“I am sure the new development will be re-landscaped very beautifully, but it is hard to see the once serene property so desecrated.” –Local historian, Sandra Thurlow, 2016

“Frances Langford,” the name is as beautiful as the woman. She is a legend here in Martin County and much of the world. No one has been more generous, loving, and appreciative  towards our community. A true philanthropist, her name graces buildings, parks, and centers from the Indian River Lagoon to Indiantown.

As a singer and movie star, she is best known for “entertaining the troops” during World War II aside Bob Hope. Through her family, young Frances was exposed to Jensen Beach, and later, after the war, came back to create her dream:  “Frances Langford’s Polynesian Outrigger Resort.” It sat along the beautiful St Lucie River and Indian River Lagoon just north of Sewall’s Point.

Over time, inspired by her travels, Frances and her husbands created a tropical paradise known far and wide. Cottages, a restaurant, a marina, palm trees, rare foliage, freshwater ponds, peacocks, and even swans graced the property. Famous movie stars often visited. She gave Martin County a reputation and she put it on the map. She made Martin County’s Jensen Beach her permanent home.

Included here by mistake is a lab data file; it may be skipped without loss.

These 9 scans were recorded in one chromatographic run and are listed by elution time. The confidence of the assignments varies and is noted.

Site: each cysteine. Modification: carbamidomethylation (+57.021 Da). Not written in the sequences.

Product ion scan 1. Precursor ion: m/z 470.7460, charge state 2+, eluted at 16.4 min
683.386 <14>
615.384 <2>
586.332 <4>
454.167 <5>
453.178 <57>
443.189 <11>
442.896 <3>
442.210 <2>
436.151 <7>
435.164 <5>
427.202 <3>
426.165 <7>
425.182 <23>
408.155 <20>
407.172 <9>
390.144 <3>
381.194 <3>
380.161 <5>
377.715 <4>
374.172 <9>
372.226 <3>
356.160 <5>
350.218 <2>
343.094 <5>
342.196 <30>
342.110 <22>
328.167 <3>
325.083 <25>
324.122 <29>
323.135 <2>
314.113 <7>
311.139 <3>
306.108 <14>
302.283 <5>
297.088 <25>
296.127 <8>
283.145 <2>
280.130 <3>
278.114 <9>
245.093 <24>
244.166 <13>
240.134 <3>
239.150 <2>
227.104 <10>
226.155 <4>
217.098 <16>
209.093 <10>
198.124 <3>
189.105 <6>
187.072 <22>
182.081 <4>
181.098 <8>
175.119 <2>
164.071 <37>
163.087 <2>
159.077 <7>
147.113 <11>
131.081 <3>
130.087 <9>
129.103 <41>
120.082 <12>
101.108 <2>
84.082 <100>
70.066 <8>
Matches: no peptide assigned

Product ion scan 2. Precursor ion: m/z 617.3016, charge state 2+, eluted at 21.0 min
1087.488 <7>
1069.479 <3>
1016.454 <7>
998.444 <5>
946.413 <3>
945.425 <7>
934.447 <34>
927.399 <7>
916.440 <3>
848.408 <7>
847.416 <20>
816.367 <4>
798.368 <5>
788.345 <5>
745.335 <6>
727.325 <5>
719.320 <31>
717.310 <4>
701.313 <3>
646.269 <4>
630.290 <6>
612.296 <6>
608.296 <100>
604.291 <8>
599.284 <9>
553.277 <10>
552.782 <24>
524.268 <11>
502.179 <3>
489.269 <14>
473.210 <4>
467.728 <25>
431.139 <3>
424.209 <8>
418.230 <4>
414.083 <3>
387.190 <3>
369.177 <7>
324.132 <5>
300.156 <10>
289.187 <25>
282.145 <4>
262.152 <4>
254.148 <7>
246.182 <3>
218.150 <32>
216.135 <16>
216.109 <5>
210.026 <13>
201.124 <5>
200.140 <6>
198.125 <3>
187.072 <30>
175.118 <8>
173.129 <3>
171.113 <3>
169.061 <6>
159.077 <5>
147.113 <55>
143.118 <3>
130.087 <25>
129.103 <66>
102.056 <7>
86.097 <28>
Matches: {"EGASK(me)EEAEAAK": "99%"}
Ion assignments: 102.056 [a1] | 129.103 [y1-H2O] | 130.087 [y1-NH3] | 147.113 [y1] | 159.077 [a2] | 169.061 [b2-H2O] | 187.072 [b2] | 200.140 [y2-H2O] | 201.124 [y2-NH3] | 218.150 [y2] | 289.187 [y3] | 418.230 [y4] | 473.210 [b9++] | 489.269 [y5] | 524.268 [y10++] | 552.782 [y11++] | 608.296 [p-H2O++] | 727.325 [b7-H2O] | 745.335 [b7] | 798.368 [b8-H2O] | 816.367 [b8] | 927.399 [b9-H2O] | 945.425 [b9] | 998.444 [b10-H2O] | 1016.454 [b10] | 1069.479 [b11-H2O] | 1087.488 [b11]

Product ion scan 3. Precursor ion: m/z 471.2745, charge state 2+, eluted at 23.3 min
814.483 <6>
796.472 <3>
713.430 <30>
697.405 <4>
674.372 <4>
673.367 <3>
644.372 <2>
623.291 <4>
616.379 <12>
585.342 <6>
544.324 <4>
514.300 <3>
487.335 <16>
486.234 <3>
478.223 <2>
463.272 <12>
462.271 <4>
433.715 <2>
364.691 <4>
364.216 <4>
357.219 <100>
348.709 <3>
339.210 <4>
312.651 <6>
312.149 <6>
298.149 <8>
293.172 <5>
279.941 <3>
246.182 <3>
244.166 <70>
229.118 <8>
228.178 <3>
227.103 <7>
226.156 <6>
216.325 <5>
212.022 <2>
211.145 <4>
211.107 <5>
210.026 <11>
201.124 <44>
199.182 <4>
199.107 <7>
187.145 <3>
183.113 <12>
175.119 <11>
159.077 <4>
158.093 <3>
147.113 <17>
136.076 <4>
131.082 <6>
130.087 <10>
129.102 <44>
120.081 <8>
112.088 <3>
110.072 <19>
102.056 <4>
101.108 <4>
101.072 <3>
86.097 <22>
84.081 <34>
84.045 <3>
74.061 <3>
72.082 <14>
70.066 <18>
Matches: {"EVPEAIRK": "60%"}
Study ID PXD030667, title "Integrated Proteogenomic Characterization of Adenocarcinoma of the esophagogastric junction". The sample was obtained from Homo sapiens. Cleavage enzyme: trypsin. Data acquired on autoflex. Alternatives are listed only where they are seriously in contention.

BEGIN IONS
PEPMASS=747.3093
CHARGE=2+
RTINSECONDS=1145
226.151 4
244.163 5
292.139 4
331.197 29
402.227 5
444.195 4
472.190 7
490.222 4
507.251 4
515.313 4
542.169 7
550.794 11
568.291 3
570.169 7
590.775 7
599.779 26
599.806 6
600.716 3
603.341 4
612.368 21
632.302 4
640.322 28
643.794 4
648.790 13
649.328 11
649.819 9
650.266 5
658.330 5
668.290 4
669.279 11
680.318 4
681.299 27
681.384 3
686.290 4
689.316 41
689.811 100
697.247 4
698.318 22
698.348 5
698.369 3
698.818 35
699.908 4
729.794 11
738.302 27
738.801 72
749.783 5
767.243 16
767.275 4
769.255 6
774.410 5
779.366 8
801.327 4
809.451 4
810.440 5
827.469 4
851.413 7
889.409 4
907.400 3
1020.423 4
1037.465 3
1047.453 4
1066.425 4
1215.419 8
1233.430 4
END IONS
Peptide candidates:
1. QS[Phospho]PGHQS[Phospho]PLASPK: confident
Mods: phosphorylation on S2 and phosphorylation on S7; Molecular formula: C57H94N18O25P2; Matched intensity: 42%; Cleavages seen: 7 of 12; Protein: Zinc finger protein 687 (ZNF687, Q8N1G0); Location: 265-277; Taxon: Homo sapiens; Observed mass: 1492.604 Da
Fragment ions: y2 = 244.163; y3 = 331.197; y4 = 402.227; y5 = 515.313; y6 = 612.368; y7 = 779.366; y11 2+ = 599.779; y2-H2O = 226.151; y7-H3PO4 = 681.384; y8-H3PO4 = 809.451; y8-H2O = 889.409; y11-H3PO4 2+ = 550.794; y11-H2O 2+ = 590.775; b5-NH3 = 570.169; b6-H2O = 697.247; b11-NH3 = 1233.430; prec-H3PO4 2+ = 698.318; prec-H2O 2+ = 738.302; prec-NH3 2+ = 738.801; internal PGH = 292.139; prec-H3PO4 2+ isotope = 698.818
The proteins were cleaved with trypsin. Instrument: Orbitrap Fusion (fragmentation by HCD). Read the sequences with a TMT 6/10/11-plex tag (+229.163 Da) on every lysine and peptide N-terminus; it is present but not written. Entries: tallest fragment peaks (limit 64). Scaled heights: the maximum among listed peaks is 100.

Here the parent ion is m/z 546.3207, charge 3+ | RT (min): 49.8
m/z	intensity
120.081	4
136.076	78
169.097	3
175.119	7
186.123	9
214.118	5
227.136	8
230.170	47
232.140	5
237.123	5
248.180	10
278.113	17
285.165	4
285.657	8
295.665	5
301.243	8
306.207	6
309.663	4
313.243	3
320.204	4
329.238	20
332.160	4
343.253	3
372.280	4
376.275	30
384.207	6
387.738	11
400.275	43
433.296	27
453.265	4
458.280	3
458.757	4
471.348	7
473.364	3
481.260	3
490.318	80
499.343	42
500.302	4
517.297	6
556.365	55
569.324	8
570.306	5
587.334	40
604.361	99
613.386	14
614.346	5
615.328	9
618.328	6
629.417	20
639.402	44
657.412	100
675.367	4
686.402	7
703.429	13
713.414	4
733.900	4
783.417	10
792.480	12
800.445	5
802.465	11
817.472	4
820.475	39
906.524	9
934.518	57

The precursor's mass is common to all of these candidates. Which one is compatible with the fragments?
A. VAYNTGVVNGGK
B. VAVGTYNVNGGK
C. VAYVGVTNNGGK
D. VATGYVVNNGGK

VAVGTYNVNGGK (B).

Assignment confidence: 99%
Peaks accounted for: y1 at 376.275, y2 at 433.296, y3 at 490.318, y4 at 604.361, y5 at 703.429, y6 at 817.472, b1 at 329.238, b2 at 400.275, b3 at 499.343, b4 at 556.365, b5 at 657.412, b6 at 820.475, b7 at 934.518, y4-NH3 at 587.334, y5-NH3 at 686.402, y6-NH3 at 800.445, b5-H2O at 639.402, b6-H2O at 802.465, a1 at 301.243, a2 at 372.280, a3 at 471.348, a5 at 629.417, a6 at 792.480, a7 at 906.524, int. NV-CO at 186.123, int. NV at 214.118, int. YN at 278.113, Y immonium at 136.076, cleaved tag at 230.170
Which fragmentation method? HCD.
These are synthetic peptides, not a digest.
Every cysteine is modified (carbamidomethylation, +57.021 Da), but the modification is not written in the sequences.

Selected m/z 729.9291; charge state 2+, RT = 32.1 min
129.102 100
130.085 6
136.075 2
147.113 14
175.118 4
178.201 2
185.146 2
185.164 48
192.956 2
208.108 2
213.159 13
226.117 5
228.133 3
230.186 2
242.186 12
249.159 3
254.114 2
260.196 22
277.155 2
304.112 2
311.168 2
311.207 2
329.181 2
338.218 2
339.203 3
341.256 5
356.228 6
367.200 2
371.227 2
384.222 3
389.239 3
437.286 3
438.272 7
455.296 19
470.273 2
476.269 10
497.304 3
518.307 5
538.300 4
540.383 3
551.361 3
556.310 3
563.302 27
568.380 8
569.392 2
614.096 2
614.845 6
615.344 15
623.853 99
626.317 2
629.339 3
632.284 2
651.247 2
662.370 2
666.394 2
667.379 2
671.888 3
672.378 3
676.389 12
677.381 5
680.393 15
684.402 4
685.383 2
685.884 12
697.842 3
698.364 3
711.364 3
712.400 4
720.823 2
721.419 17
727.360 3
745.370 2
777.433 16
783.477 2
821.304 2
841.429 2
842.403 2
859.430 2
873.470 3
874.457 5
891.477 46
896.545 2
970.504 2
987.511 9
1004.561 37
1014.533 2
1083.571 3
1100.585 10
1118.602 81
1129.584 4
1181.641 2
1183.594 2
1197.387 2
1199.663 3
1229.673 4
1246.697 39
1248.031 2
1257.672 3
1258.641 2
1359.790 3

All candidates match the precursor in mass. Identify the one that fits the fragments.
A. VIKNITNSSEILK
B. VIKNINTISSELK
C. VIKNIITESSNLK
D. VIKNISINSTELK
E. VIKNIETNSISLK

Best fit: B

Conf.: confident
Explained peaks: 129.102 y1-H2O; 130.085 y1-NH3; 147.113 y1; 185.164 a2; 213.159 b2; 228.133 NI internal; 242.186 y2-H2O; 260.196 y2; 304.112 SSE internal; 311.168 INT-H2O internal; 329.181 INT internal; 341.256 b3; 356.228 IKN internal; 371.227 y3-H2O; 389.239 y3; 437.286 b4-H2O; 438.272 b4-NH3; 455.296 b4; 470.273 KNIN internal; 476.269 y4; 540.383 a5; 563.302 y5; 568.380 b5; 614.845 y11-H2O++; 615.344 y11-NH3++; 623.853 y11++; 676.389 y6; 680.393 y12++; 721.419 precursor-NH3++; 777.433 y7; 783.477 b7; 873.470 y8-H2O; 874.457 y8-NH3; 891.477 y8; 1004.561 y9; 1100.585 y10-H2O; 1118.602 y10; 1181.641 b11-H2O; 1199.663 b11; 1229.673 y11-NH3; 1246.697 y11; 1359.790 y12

Frances chose to build her personal residence near Mount Pisgah, the highest point of the peninsula. Lore has it that pirates and Indians once lived here too, standing on the high bluff looking for passing ships in the ocean. The property is steeped in beauty, history, and mystery. Sadly, in the end, the remaining 53 acre parcel was treated like any other piece of real estate.

After a long wait since the 2008 Great Recession, the property is finally being developed ironically as “Langford Landing.” The manner in which this is being done has taken most us by surprise.

Is it really necessary to remove every beloved palm tree, stately strangler fig, and blade of grass? Surely Frances thought some of her legacy might stand. It has not. The majority of the property has been scraped clean for new development. My sister said it best: “Jacqui, from the water, it looks like the property has been Napalmed.”

There has to be—-a better way.

the Tiki Hut and pond, Frances feeding her swans. (Aurthur Ruhnke courtesy o Sandra Thurlow, 1961)
The Tiki Hut, bridge and pond, Frances feeding her swans. Many fundraisers were held here and many movie starts attended “in the day.” (Arthur Ruhnke courtesy o Sandra Thurlow, 1961)
Langford Estate 1961. Aurthur Ruhnke.
Langford Estate 1961. (Arthur Ruhnke/ST)
Langford Estate 1961.
Langford Estate 1961. (Arthur Ruhnke/ST)
View of estate from river by kayaker. This photo was sent to me from a Facebook friend.